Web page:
Monday, September 29, 2008

review: The Graveyard Book

In his new children's novel, The Graveyard Book, literary rockstar Neil Gaiman gives it to us straight: sometimes death isn't fair and there's nothing you can do about it, but life can be as fair as you're willing to make it. After the loss of his living family, Nobody Owens is taken in by a nonliving one. Though the particulars of his existence are unusual, anyone who's in the process of growing up (and please note that many grown-ups still have some of that to do) will sympathize with Nobody's frustrations (studying, authority, social interactions) and joys (friendships, hard-earned skills, packets of crisps).

Graveyard seems to have been written for a slightly younger set than Gaiman's previous (and, for me, far scarier) children's novel, Coraline. Older readers, and those better-versed in the supernatural horror genre, might anticipate the twists and reveals a good while before Nobody. But even with the usual monsters and mayhem all in their usual places, right down to the Lovecraftian Thing What Lies Beneath And Speaks All In Caps, Gaiman's blind-casting of the characters and Nobody's fabulously pedestrian treatment of thoroughly extraordinary things will allow The Graveyard Book to take turns at delighting, educating, and creeping the good wits out of anyone who's willing to let it.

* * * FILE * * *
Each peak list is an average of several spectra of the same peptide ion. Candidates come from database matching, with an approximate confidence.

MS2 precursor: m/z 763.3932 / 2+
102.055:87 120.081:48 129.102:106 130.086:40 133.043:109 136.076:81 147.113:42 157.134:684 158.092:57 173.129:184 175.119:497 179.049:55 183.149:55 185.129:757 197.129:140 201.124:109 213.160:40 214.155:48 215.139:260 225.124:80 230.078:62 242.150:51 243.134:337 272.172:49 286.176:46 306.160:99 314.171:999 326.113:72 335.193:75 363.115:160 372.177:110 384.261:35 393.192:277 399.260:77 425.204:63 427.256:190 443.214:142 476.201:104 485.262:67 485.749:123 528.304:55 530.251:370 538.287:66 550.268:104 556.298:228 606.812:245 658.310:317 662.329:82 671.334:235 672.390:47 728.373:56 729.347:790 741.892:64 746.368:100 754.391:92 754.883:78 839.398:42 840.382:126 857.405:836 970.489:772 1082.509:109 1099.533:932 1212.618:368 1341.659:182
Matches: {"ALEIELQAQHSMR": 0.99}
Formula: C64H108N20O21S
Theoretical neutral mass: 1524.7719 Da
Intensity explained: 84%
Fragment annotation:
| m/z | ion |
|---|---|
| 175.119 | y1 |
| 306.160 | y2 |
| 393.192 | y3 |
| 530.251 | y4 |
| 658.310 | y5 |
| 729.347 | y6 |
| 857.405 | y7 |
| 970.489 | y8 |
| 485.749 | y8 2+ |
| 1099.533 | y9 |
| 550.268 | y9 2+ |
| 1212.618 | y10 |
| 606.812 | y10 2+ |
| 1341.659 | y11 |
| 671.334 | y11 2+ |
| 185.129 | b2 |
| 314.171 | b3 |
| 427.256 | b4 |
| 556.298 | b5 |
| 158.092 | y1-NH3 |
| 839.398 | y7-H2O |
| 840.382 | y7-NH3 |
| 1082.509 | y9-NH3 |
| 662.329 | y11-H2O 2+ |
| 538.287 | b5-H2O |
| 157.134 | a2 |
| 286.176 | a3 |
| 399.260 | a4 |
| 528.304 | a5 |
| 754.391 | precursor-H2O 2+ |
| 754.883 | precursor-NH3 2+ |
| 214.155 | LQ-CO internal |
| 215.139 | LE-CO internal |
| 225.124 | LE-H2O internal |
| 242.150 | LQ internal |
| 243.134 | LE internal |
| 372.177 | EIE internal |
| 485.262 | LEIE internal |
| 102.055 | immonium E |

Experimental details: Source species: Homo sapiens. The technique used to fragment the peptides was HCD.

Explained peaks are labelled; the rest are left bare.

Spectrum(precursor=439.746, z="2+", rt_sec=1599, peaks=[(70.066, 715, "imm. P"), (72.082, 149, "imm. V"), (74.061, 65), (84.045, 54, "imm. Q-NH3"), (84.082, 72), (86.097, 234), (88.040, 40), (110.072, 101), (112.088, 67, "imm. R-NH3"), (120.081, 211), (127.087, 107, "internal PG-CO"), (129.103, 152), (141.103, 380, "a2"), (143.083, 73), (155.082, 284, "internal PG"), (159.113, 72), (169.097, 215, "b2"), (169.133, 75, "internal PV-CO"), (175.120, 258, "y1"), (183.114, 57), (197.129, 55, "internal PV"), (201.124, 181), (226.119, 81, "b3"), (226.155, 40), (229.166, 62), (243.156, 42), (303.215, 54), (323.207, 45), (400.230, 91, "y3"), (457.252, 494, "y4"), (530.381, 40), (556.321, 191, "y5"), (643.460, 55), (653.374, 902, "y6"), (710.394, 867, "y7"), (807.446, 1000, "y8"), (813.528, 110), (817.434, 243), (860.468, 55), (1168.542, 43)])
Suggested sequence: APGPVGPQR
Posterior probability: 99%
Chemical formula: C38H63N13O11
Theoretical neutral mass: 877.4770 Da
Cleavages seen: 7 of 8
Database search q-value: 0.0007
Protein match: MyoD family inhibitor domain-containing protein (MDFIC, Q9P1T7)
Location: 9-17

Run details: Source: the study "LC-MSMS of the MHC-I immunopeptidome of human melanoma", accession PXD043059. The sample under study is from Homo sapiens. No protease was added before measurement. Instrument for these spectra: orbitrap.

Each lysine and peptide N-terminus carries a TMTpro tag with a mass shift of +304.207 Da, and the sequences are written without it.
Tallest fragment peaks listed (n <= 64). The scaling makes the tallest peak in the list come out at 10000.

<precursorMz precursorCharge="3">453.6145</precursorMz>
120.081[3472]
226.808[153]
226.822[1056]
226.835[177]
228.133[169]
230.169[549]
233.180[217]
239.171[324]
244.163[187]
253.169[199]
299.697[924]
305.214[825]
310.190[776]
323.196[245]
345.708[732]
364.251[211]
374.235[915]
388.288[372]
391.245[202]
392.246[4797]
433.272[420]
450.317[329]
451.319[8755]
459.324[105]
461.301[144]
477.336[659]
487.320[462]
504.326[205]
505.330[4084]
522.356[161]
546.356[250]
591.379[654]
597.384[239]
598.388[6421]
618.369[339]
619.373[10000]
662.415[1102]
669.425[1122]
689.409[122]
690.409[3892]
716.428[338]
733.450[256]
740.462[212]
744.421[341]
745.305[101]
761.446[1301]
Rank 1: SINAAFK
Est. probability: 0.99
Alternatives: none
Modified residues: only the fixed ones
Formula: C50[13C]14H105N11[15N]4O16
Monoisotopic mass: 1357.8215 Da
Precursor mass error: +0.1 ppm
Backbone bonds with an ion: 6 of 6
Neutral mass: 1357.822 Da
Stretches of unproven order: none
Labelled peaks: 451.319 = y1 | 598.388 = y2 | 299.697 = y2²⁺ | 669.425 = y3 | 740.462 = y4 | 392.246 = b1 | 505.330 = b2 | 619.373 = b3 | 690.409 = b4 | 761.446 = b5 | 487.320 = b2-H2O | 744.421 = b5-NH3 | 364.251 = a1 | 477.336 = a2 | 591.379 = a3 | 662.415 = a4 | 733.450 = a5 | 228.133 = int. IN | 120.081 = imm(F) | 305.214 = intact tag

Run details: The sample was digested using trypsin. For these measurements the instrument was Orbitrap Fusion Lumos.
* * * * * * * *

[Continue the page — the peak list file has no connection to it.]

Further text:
Look for The Graveyard Book in stores on Tuesday, September 30th in the U.S. and on Friday, October 31st in the U.K. Also look for Gaiman himself on his 10-city U.S. and 4-city U.K. book tour -- though in case you won't be able to attend in bodily form, HarperCollins will be posting free video recordings of each of his U.S. appearances, during which Gaiman will read one chapter of the book each day.

Chapter illustrations by Dave McKean are online, but were not published for review.

In summary, I liked it, and you should find some children to read it aloud with while doing all the voices.


Adam P. Knave said...

See somehow his writing it for an even younger set than Coraline worries me. Because that was good for ages all the way back to ... well ... early as hell. So unless this is Suessian, I dunno.

the grammar monkey said...

I feel like Coraline was maybe for, like, mostly 8-year olds? I feel like Graveyard is possibly for 6-year olds. It's a subtle difference, but it's there.

Note that I'm a huge proponent of all ages of people reading all sorts of things! Obviously it depends on any specific child's emotional maturity and grammatical capacity, and any adult's interest in the subject matter.

Adam P. Knave said...

Yeah no age banding or anything I was just curious about how fine a line you meant with that, so thanks.

I dunno I'm iffy on it. On the other hand I am still swooning over Anathem.

the grammar monkey said...

I still haven't finished Cryptonomicon, and I'm not allowed to start any new NS books until I get around to that.

Graveyard is cute, but doesn't have as much for adults as I think Coraline did. (I'd rank Coraline in the Top 5 Things That Scared Me So Hard That I Now Have An Aversion To A Random Inanimate Object, namely, in this case, buttons.)

It's a terrific primer on the supernatural horror genre, and has a lot of that completely charming wordplay and child characterization that Gaiman does so well. I'd say read it when you get a chance, but it's not a critical, top o' the reading list item.